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In a technical mailing list where I participate, someone asked:

A famous linguist once said that "to understand a new language, that you should focus on the verbs first." Who said that?

One participant linked to the linguist David Crystal, who starts a blog post thus:

There are all kinds of bits and pieces in a sentence, but I doubt if there’s anything more important than the verb.

So, is this a popular sentiment among linguists? Is focus on verbs [when studying a new language], or something similar, a well-known aphorism in linguistics?

If so, where did it originate, who popularized it, and what does it mean (in the sense of why should one focus on verbs instead, of, say, nouns)?


Just to clarify: this question is unrelated to learning a new language, or language pedagogy as a discipline. The question is concerned only with linguistics, and the study of languages qua languages.

  • This question may worth being asked on Language Learning beta. Also, in a philosophic sense, a language describes objects and their interactions. Hence, nouns/pronouns describe objects while verbs stand for interactions. In this sense, focusing on interactions only does not seem to be a very productive idea. – bytebuster May 24 '16 at 13:40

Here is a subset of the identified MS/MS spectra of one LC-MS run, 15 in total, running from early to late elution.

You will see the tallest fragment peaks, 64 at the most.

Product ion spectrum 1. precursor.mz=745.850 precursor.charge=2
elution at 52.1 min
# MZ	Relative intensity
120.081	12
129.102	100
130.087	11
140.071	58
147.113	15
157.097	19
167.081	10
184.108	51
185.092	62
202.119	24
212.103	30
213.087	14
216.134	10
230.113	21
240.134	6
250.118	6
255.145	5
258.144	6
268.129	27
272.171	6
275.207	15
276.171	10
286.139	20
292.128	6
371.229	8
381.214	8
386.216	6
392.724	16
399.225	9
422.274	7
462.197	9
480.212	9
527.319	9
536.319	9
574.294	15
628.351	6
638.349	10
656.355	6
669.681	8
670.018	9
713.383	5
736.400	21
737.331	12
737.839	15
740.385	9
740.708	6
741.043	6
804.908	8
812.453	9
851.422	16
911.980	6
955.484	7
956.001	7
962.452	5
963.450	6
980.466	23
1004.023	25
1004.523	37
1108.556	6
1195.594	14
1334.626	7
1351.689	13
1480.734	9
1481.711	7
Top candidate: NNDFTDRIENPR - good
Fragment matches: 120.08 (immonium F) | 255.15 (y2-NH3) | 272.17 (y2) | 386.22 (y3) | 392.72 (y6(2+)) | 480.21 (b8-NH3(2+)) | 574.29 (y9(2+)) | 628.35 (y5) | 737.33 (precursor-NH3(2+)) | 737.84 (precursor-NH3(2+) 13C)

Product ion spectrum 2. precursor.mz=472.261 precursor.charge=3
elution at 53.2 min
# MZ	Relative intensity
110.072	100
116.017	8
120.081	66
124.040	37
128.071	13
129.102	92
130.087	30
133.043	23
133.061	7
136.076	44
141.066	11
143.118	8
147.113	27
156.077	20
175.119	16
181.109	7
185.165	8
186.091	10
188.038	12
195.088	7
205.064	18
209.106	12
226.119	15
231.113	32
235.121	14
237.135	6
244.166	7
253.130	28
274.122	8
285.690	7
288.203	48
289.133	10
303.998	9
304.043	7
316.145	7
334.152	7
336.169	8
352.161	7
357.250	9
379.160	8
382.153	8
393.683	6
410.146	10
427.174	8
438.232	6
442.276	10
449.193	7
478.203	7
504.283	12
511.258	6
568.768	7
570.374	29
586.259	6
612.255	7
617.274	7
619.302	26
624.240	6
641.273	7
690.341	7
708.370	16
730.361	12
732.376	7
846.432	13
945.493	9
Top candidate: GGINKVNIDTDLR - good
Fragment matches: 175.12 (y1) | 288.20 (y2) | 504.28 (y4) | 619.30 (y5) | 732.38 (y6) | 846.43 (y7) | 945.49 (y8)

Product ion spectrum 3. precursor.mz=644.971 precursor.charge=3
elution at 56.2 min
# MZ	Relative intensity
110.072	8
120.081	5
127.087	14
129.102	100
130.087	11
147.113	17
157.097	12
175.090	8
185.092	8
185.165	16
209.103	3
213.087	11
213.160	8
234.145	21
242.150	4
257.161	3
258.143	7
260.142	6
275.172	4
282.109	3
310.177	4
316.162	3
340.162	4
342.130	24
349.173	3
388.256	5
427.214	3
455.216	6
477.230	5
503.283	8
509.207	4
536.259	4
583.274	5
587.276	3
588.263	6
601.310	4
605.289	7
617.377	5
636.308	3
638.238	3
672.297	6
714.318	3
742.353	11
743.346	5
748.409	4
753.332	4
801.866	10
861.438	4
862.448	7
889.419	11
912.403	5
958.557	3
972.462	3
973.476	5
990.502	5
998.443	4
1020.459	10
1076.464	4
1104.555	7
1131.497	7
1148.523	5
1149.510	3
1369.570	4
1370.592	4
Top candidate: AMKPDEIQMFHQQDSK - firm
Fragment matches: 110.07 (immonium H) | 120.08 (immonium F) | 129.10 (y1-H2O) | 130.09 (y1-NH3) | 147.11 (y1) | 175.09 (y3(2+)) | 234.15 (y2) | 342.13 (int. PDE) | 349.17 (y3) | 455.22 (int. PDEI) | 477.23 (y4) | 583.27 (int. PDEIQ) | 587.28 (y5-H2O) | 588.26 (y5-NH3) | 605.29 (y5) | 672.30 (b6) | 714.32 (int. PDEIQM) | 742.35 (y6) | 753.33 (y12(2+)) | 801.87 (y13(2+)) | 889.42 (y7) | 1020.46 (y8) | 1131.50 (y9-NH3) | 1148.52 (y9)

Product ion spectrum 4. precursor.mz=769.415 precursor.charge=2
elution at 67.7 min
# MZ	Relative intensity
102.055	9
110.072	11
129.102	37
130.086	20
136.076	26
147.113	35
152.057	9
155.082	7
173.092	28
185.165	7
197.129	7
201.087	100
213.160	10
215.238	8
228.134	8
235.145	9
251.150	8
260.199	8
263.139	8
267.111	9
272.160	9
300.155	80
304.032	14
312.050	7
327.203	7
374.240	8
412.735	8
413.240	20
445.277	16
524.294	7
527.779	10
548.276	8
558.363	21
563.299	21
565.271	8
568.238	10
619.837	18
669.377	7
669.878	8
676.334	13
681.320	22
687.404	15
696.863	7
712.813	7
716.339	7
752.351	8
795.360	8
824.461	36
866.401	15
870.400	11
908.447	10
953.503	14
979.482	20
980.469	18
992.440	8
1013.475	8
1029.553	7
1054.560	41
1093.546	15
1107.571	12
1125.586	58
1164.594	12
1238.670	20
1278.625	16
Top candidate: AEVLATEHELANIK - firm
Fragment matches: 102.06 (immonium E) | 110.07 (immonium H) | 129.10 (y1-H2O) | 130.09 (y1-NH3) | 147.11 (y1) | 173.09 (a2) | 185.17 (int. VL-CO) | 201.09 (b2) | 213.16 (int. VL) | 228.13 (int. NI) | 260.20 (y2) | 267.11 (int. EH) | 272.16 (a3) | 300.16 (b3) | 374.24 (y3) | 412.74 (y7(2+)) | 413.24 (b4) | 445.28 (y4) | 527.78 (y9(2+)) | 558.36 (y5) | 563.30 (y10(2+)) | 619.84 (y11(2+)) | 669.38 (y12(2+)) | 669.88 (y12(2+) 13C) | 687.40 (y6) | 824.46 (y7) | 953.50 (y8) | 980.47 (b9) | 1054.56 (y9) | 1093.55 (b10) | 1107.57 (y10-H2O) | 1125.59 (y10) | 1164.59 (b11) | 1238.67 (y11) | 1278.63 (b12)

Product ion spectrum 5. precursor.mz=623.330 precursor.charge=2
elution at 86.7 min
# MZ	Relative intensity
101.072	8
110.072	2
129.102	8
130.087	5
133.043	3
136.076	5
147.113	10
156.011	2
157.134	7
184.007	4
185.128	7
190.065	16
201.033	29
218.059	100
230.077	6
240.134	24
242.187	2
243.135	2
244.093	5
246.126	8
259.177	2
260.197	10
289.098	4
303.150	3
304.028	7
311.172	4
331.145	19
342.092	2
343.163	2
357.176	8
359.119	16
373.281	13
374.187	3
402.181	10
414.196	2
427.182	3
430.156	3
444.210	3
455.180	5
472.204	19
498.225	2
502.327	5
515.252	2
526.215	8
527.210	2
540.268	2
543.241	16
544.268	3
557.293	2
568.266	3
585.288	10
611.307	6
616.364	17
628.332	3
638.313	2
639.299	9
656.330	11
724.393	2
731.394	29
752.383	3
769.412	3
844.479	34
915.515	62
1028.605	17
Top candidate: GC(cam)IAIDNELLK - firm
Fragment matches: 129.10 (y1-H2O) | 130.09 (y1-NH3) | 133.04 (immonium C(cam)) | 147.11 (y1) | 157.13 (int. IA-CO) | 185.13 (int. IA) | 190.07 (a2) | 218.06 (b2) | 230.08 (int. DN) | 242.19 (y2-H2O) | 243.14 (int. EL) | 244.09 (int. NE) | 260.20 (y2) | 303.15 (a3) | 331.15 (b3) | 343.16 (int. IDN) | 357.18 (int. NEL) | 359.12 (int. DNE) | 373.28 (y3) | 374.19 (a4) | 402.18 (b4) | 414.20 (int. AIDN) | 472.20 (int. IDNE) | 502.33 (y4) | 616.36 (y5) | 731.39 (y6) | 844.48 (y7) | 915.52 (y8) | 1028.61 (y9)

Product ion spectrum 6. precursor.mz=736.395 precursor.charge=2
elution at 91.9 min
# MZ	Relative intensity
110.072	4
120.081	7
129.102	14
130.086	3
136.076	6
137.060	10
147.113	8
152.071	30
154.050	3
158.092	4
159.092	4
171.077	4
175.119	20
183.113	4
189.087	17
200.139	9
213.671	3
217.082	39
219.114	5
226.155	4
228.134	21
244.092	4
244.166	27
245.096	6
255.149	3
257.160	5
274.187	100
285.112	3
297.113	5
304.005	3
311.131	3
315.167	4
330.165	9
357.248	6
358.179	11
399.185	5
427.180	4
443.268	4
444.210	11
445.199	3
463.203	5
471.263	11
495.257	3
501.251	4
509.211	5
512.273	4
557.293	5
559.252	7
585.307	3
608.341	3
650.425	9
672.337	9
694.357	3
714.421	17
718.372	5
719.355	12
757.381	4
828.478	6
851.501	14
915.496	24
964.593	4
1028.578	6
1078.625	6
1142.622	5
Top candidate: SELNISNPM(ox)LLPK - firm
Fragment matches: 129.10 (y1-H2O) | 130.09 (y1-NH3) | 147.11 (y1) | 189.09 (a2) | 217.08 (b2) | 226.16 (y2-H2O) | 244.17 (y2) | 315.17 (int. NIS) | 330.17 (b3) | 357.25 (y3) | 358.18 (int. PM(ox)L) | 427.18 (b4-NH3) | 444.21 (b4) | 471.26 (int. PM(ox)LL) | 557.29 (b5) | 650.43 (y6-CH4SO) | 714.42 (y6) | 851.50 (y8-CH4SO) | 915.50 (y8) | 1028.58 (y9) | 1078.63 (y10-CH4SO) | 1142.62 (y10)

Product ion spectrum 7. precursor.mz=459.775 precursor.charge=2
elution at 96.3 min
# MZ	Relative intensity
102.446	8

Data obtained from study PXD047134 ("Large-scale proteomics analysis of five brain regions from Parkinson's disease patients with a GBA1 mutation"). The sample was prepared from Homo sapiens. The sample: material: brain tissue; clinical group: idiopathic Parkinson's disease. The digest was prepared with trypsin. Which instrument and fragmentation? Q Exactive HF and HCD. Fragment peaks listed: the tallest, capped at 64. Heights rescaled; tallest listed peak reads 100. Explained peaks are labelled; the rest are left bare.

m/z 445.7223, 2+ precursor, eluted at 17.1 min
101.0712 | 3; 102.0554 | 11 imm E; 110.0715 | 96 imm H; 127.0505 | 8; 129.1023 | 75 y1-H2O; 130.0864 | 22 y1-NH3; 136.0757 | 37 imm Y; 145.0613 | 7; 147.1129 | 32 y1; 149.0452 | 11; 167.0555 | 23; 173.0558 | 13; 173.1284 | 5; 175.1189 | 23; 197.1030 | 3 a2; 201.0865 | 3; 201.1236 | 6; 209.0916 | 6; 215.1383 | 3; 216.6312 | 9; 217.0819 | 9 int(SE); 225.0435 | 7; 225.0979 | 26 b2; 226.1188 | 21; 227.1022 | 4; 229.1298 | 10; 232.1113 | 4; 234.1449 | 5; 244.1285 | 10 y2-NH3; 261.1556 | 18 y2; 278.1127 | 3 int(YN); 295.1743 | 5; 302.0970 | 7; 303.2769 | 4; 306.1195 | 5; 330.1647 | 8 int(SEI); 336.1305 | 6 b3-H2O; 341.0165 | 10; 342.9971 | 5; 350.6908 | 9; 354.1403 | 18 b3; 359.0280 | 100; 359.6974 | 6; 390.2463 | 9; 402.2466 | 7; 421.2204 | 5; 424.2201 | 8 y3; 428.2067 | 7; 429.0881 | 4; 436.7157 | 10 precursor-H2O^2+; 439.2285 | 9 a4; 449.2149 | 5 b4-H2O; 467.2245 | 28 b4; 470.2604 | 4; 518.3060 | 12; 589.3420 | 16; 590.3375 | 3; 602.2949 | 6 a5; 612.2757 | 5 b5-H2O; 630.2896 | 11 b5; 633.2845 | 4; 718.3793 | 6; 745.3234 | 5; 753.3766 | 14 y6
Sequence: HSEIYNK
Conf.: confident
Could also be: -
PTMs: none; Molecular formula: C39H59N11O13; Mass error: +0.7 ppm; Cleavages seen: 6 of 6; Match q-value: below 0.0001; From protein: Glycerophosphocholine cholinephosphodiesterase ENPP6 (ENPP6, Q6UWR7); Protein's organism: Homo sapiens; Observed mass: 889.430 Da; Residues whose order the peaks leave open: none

• @bytebuster I ask this not in the context of learning a new language, but in studying one, as a linguist studies languages. I'm more interested in whether this phrase is widespread among linguists, proper, than among language teachers or in the discipline of language pedagogy. – Dan Bron May 24 '16 at 13:42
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    The way I say it is "Verbs have more fun". They are always more inflected than nouns, they have more semantic dimensions than nouns, and they control everything in the sentence. As for language learning, everybody uses their own strategy. – jlawler May 24 '16 at 14:52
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    @jlawler Saying that verbs always are inflected more than nouns is just begging for a counter example! ;) If only I had one. – curiousdannii May 24 '16 at 23:34
  • Generally the average number of morphemes per verb is higher than the a.n.o.m. per noun. – jlawler May 25 '16 at 1:17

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